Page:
• Simu Liu and Jayden Zhang at the Toronto Premiere of 'Shang-Chi and the Legend of the Ten Rings'. (Getty Images North America)Source: Getty Images North America
I got to delight in watching Asian and Asian-American women who were incredibly different to one another and yet so familiar to me.
By
Raidah Shah Idil

12 Nov 2021 - 2:19 PM  UPDATED 12 Nov 2021 - 2:27 PM

“When’s the last time we watched a movie in an actual cinema?” I asked my husband while our three kids were taking turns jumping off him.

“I don’t remember,” he replied.

Earlier, my siblings had told me via Whatsapp how much they loved Shang-Chi, The Legend of Ten Rings. That solidified my decision. Even though they’re all the way in Sydney and I’m in Malaysia, we’re connected by our love of good Asian representation and Marvel movies.

With my husband and I fully vaccinated, masked and socially-distanced from everyone in the cinema, I hoped it would be worth the extra effort. Truth be told, I’d had enough of Marvel movies in recent years. I grew bored of all the subtle variations on Marvel-approved white men who rush to be the hero and were groomed for it their entire lives. Thankfully, Shang-Chi was a movie that resonated so much more with me compared to Iron Man, Captain America or Thor.

I’d had enough of Marvel movies in recent years. I grew bored of all the subtle variations on Marvel-approved white men who rush to be the hero and were groomed for it their entire lives.

Watching Shang-Chi, I found myself relating to the themes of family, loyalty, sacrifice, breaking toxic intergenerational cycles; and moved by seeing familiar cultural values onscreen. It was also thrilling to see so many nods to Asian culture like kung fu, karaoke, family meals and strong matriarchs in a blockbuster film.

Shang-Chi, played by Simu Liu, is an Asian-American Marvel hero I can vouch for. He struggles with finding his place in the world, in a country he wasn’t born in. After fleeing a traumatic childhood, he carved out a new life as an unassuming valet driver in San Francisco with his Asian-American co-worker and friend Katy, played by Awkwafina. He starts off the movie estranged from his problematic father. He misses his tender, gentle mother. He has a complicated relationship with his younger sister, both survivors of an apocalyptic childhood. These themes are all very relatable to me.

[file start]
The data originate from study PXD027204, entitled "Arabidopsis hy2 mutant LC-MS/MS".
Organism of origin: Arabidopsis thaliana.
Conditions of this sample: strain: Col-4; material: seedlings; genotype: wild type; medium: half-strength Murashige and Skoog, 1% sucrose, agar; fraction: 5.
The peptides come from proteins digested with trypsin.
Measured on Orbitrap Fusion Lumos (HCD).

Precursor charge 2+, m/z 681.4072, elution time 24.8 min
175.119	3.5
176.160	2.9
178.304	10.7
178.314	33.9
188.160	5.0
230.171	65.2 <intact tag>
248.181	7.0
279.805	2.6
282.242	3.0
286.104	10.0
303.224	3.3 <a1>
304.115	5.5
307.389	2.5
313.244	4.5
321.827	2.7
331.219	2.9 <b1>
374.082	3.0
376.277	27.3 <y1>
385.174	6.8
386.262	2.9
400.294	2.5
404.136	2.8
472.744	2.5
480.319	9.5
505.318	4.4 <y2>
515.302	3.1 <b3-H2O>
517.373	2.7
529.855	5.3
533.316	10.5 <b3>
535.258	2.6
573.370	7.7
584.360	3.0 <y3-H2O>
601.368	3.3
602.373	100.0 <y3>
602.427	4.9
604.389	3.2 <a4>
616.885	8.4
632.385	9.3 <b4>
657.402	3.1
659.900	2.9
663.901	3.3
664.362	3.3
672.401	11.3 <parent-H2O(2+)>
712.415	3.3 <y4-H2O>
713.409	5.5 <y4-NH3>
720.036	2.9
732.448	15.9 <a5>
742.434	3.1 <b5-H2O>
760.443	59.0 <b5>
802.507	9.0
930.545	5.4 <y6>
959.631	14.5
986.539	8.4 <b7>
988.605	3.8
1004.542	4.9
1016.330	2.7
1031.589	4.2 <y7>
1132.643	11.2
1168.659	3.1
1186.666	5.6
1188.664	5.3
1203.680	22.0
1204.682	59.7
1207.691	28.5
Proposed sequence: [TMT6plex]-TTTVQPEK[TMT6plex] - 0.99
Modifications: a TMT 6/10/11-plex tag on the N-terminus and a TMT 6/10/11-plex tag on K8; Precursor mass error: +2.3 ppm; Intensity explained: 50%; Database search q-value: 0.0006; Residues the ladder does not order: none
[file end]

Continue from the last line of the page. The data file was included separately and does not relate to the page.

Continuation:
One of my favourite scenes was at the start of the movie, where Shang-Chi and Katy grab a quick bite at Katy’s family home and exchange pleasantries with her mother, brother and grandmother. Even though I don’t understand much Mandarin, I loved being able to hear it in a Marvel movie, and I enjoyed reading the subtitles in both English and Malay.

It’s rare to see lovingly portrayed family meals alongside exciting fight scenes. Shang-Chi had plenty of great action sequences, with gorgeously choreographed wuxia scenes. Before watching the film, I was worried about how its Asian female characters would be portrayed. Would the script succumb to Hollywood’s long history of stereotyping us? Would they be sexualised? Accused of being bad drivers? Reduced to one-dimensional caricatures?